Iron Age, Minoan and Bronze Age Decoration
Artistic Styles: Iron Age Britain, Scandinavia, Mycenaean Greece and Minoan Crete
4th century BC | 12th century BC | 16th century BC.
Perhaps these interconnecting spirals give expression to some deeper-held belief, perhaps that discrete objects, or living people, might be formed from a single thread, or soul.
'Here is a beautiful design from an Iron Age sword handle found at Fiskerton, Lincolnshire, England, in the peat beds around the River Witham,' said Quintin. 'It dates to the fourth century BC. The iron has all corroded away but the bronze work that remains is amazing. The sword might have been thrown into the water as a votive offering from one of the wooden causeways built for the purpose. Imagine this design curled around the sword's handle so that both ends meet.'
'It is lovely,' agreed Miranda, taking the sheet of paper that Quintin had printed out, showing the design depicted as though in bronze wire. 'And here is a cloak-fastener from the Iron Age in Scandinavia, roughly the same age as this sword handle found at Fiskerton,' she said. 'The drawing is from a Scandinavian book illustration published near the turn of the twentieth century. Spirals again. See how it compares with a gold earring from one of the Shaft Graves at Mycenae, from the Mycenaean Bronze Age, a thousand years before?'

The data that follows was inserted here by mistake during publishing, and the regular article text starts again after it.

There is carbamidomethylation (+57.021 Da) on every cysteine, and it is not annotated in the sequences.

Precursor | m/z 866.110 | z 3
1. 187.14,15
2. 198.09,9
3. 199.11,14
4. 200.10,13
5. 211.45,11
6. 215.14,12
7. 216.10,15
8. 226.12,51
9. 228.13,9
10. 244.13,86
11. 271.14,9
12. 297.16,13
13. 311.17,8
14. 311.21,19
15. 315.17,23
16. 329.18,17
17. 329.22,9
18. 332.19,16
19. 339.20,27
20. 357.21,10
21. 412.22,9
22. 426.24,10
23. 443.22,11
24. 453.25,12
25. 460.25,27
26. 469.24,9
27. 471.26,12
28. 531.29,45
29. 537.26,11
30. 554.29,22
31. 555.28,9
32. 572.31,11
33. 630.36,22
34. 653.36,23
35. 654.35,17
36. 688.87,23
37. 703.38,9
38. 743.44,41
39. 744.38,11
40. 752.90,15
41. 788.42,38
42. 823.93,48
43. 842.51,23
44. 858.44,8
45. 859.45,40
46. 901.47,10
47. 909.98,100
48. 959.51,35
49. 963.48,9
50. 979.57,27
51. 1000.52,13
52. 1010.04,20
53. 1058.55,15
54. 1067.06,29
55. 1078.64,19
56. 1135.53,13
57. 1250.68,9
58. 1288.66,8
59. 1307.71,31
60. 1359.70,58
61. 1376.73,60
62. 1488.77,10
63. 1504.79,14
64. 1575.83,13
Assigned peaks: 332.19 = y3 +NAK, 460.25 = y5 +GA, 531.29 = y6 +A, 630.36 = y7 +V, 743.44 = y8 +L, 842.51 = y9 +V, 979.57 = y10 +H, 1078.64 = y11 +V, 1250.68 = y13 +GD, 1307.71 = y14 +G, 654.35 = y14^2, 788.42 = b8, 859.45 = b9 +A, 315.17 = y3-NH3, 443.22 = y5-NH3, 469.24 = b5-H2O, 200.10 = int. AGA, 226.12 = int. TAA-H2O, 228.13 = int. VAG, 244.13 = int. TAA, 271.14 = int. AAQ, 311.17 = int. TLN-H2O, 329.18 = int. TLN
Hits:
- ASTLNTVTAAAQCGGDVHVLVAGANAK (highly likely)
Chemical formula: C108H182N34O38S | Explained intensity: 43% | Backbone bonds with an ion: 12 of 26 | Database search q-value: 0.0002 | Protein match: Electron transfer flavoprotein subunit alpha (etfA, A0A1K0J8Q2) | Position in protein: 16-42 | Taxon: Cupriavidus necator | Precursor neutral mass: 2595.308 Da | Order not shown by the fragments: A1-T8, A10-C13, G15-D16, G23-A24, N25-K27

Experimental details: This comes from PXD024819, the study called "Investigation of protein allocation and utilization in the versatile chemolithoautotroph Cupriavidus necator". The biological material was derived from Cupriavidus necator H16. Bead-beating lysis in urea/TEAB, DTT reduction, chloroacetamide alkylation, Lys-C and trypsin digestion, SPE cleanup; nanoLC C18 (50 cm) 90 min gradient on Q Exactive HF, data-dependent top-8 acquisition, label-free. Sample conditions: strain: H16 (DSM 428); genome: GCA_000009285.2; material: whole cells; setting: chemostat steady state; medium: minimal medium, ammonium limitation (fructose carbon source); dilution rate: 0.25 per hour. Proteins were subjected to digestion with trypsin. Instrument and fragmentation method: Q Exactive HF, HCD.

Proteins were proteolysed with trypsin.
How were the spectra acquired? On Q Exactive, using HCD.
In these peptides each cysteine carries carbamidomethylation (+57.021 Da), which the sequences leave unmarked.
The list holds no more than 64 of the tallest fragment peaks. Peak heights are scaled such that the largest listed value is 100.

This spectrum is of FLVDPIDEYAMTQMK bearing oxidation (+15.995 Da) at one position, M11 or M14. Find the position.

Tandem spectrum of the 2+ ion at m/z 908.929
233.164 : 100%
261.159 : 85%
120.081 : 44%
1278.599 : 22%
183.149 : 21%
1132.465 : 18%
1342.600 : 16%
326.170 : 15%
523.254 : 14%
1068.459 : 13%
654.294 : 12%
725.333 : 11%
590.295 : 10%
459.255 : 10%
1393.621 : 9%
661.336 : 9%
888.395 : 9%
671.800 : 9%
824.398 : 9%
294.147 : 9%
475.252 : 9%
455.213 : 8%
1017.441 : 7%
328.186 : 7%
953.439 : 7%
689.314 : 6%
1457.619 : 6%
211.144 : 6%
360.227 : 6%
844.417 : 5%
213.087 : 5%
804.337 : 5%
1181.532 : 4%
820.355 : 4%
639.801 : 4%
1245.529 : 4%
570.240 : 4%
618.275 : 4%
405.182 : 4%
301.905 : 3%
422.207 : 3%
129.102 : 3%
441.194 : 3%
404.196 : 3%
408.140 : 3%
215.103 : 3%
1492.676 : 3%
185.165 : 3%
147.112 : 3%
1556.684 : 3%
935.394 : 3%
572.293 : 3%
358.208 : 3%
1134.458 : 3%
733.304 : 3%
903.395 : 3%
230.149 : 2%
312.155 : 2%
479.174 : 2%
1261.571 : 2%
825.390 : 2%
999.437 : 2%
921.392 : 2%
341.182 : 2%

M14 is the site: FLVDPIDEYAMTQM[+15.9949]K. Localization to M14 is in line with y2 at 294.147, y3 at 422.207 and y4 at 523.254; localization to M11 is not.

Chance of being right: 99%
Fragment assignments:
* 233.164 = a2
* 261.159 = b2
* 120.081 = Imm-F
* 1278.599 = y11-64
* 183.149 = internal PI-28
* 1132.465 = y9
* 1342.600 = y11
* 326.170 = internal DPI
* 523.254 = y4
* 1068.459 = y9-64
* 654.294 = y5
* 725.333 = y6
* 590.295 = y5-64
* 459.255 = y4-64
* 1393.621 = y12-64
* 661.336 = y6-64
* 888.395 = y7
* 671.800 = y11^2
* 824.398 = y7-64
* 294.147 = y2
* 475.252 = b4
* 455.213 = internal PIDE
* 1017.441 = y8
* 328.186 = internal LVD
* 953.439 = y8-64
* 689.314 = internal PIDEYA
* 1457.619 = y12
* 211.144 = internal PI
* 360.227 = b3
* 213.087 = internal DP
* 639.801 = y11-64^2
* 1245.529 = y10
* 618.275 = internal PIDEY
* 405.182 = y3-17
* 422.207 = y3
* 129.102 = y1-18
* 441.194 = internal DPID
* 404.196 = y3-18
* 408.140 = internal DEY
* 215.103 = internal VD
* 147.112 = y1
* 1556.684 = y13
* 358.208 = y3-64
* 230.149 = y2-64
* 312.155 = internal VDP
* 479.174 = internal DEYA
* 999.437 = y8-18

'Almost identical!' exclaimed Quintin. 'Look, the two spirals are really one. One piece of wire forms the whole thing. And when it is clasped, this cloak-fastener makes one continuous line without any break at all. I wonder whether they were both love tokens?'
'Perhaps these interconnecting spirals give expression to some deeper-held belief, perhaps that discrete objects, or living people, might be formed from a single thread, or soul.' suggested Miranda. 'After all, the design seems to pervade the whole of western European art in the Iron Age and here it is again, on Mycenaean pottery, and again here, in the Queen's Megaron in the Palace of Minos which Sir Arthur Evans excavated at Knossos on Crete, dating to the Minoan Bronze Age. Perhaps it depicts an underlying unity to things that seem fragmented.'